- Cecily Brown
- The Circus Animals' Desertion
- signed and dated 2014-15 on the reverse
- oil on canvas
- 104 by 302 cm. 41 by 118 7/8 in.
Private Collection, Asia
Acquired from the above by the present owner
"In response to your inquiry, we are pleased to provide you with a general report of the condition of the property described above. Since we are not professional conservators or restorers, we urge you to consult with a restorer or conservator of your choice who will be better able to provide a detailed, professional report. Prospective buyers should inspect each lot to satisfy themselves as to condition and must understand that any statement made by Sotheby's is merely a subjective, qualified opinion. Prospective buyers should also refer to any Important Notices regarding this sale, which are printed in the Sale Catalogue.
NOTWITHSTANDING THIS REPORT OR ANY DISCUSSIONS CONCERNING A LOT, ALL LOTS ARE OFFERED AND SOLD AS IS" IN ACCORDANCE WITH THE CONDITIONS OF BUSINESS PRINTED IN THE SALE CATALOGUE."
The present work takes its title from one of the final poems written by William Butler Yeats. Published in 1939 in his final volume, Last Poems, Yeats’ ‘The Circus Animals’ Desertion’ is a lamentation on ageing and the act of contemplation itself. Written in five stanzas, this deeply reflective last work takes a look back on Yeats’ Romantic beginnings and ends with a stark confrontation of the here and now. As made explicit in the last stanza:
Those masterful images because complete
Grew in pure mind but out of what began?
A mound of refuse or the sweepings of a street,
Old kettles, old bottles, old rags, that raving slut
Who keeps the till. Now that my ladder’s gone
I must lie down where all the ladders start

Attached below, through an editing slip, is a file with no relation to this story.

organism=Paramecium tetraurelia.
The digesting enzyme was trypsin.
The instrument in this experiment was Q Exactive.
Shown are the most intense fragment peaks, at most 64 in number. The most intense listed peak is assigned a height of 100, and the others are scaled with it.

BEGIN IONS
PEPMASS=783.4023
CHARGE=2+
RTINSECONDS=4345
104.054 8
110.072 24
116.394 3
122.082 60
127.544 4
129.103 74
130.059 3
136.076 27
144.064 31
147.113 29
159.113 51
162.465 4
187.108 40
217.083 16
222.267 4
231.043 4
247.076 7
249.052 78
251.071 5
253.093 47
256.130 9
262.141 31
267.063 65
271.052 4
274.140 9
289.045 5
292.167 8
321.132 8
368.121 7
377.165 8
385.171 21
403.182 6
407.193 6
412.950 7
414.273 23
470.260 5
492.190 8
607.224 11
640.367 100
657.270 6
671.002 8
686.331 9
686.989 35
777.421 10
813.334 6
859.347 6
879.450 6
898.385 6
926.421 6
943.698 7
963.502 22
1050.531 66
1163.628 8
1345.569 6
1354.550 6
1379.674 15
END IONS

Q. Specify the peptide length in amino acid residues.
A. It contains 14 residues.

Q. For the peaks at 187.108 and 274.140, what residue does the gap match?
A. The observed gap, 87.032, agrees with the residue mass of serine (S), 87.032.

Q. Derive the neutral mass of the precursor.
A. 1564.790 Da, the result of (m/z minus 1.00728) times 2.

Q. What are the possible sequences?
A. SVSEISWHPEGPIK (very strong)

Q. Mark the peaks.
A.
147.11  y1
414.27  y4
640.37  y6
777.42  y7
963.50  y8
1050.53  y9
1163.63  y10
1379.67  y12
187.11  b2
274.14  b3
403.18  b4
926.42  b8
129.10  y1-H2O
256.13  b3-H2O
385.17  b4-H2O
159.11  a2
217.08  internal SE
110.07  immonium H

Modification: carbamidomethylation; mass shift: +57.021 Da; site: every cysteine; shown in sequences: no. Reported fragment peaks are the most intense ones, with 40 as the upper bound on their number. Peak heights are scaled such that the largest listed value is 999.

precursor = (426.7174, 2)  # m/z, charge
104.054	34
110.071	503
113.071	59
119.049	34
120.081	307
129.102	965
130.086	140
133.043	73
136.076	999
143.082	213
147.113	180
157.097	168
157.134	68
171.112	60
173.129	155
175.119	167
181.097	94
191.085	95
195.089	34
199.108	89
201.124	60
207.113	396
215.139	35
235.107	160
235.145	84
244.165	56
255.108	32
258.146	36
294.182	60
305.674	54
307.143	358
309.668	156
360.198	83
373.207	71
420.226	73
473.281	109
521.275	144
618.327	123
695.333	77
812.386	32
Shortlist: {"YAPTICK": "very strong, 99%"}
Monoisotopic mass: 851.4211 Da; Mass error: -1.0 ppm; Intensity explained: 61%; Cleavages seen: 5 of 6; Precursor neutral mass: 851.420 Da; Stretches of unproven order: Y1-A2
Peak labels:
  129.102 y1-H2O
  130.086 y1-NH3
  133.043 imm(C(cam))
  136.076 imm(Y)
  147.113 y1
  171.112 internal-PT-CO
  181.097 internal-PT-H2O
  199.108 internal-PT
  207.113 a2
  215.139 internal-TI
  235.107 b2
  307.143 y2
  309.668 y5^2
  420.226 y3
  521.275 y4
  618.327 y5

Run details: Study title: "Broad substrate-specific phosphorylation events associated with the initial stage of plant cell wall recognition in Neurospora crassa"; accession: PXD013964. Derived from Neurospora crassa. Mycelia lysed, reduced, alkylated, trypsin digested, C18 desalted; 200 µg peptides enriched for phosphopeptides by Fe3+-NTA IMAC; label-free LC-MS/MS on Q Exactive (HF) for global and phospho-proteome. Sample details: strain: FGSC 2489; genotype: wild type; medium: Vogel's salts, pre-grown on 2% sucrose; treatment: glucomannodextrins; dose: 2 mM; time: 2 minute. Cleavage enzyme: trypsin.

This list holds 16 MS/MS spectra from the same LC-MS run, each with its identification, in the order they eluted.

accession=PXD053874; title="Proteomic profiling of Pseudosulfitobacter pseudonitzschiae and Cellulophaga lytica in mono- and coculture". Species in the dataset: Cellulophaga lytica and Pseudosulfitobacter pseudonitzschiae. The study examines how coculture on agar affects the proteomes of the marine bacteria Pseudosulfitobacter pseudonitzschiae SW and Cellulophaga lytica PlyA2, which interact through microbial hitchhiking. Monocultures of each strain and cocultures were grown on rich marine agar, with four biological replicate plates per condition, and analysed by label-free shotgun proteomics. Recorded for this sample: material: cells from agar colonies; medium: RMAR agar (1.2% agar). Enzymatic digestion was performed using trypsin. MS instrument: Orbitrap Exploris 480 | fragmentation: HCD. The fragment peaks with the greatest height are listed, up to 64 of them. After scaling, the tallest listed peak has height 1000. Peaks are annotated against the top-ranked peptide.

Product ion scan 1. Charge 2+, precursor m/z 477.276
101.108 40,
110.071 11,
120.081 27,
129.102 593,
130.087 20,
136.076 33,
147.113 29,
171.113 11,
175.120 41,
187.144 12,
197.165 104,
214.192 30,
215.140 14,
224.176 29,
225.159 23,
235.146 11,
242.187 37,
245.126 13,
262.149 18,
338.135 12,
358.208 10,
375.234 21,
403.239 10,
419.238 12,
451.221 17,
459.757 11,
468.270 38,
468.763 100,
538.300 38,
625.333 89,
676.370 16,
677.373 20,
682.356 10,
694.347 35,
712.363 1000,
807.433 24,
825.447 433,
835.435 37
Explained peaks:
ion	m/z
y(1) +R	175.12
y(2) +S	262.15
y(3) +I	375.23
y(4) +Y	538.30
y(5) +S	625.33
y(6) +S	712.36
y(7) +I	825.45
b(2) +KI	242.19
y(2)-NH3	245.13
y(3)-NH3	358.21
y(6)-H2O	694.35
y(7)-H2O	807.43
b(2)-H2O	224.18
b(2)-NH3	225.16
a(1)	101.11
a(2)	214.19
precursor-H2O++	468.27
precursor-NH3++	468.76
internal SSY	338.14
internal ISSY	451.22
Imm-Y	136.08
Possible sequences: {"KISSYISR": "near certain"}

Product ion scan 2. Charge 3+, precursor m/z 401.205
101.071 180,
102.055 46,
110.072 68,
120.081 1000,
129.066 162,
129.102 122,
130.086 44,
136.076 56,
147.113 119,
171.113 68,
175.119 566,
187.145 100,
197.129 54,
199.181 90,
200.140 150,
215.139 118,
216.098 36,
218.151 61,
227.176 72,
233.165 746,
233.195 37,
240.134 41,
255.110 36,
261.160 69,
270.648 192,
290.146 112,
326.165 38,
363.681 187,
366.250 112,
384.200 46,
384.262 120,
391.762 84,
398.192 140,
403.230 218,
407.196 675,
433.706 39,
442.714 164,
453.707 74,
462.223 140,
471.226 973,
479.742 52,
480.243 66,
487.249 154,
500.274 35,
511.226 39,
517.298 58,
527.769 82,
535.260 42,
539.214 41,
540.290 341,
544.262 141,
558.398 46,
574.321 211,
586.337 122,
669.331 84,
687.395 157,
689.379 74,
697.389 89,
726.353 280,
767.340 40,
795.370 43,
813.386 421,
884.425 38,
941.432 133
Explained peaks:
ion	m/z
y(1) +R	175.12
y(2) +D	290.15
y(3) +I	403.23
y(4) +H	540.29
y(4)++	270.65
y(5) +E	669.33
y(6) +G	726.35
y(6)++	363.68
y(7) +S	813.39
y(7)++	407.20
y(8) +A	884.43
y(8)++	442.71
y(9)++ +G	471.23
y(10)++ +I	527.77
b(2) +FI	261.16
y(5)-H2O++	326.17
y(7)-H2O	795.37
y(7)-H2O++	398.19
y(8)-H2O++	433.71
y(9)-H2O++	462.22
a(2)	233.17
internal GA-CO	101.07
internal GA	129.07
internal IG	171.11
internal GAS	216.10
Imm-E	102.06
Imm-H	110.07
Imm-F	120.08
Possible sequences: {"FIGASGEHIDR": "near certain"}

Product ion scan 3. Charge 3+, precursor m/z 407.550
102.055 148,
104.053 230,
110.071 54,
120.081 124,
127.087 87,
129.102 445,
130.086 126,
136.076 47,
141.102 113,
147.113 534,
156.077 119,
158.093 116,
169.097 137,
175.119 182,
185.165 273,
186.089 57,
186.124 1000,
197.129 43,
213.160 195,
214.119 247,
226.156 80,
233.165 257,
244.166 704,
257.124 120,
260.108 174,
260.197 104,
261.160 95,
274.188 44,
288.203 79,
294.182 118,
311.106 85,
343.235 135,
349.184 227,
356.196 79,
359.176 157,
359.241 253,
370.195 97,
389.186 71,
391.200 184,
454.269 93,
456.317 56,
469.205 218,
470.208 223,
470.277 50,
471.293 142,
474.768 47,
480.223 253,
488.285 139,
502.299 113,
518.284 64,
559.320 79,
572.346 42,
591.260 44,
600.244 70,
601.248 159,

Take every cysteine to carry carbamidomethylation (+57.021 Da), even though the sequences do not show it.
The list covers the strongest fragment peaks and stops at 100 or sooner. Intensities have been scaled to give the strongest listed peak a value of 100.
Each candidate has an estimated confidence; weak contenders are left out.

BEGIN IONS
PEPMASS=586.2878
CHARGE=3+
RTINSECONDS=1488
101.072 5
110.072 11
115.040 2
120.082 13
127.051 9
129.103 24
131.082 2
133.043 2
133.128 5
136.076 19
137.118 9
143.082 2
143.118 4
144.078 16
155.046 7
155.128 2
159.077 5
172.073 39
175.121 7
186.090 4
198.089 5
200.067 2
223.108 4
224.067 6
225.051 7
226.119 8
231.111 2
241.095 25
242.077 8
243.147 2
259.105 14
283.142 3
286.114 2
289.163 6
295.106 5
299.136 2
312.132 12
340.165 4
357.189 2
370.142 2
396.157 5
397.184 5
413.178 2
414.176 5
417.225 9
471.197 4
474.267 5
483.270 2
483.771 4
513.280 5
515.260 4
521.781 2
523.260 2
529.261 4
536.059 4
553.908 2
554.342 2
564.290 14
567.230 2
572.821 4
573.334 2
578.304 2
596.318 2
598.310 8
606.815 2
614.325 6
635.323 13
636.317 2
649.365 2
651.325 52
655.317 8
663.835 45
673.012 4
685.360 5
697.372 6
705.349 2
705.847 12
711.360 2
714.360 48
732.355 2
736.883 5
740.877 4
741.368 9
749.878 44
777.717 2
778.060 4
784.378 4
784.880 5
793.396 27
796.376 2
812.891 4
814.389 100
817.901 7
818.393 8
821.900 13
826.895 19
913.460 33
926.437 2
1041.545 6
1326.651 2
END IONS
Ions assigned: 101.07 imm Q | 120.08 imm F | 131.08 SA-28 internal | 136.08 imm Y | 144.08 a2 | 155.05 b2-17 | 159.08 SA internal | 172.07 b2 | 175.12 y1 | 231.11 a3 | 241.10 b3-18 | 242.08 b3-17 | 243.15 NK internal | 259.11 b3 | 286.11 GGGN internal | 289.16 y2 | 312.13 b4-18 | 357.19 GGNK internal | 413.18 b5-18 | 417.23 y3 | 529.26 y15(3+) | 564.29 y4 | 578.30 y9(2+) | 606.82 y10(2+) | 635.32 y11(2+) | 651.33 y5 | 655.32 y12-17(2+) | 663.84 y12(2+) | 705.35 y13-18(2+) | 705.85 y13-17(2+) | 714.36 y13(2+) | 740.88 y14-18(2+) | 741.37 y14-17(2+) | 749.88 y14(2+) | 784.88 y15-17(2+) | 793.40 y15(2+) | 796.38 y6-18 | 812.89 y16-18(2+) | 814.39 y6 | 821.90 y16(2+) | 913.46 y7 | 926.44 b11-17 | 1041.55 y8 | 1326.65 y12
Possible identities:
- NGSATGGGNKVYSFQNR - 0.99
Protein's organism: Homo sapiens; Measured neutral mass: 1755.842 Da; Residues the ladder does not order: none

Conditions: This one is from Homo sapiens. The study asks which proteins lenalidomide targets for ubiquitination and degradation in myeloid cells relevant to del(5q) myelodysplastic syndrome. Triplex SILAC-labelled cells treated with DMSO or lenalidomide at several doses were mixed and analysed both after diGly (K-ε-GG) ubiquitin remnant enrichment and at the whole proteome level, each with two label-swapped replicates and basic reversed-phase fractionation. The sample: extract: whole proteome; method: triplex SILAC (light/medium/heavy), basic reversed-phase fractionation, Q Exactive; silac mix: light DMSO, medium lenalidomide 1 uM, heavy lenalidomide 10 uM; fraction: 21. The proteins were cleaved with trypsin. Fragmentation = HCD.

In the foul rag and bone shop of the heart.
Approaching the end of his fifty-year literary career, Yeats’ perceived lack of inspiration is laid bare by the poem’s self-conscious inability to transcend the base commonality of everyday life. His use of the titular ‘circus animals’ acts as an analogy for his own waning powers of imagination; where in his youth these circus animals used to perform freely and dazzle, Yeats has become a spectator to their absence, able only to repeat, recycle, or critique the celebrated themes of his earlier work. In searching for a new form of creativity through a self-referential analysis of the poet's back-catalogue – which Yeats describes as ‘the foul rag and bone shop of the heart’ – this poem is widely considered a masterpiece of proto post-modernist literature.
By borrowing the title from this famous poem, Brown’s painting responds to the unadorned mound of ‘old rags’, ‘refuse’, and ‘sweepings of a street’ that Yeats’ poetic imagination cannot overcome. In referring to this, Brown seems to be making a comment on her own cyclical creative practice, in which new paintings are made as much in response to previous work as they are to a new idea or source of inspiration. As art historian Jan Tumlir has explained, Brown’s formal trajectory “is marked by a continual return and recapitulation as much as by an overarching progression” (Jan Tumlir cited in: Suzanne Cotter, ‘Seeing Double’ in: Exh. Cat., Oxford, Modern Art Oxford, Cecily Brown: Paintings, 2005, p. 41).
Rendered in typically sensuous pink, red and black, a panoramic sweep of fleshy brushwork and scattered forms is punctuated by rifts of blue, green, and yellow. Background and foreground coalesce, sandwiched between layers of serpentine and rhythmic staccato brushstrokes. In its varied colour scheme, this work invokes the Bacchanalian landscape particular to the Poussin-inspired works of the early 2000s, while the swiftness of implied movement echoes the fliting rabbit-like forms used as provocative human surrogates in works from the mid-1990s. However, it is the deliberate turning away from explicit reference in this painting that places it in dialogue with pieces such as Funny Cry Happy (2002); in 2005 Brown cited this work as the only truly abstract painting she had ever made (Cecily Brown cited in: Caoimhín Mac Giolla Léith, ‘Painting Sensation’ in: ibid., p. 54). In searching The Circus Animals’ Desertion for identifiable figurative allusions, the viewer is utterly thwarted. And yet, while this abstract schema is kaleidoscopically rich and compositionally dense, Brown maintains the fluidity of intangible bodily experience and presence that runs like a red thread throughout her production. Indeed, such is the fluency of Brown’s painterly ability that figurative visual anchors are not required for the work to maintain its figural essence. For what she is doing is not looking to represent, but instead make viscerally explicit the physical sensation of painting itself.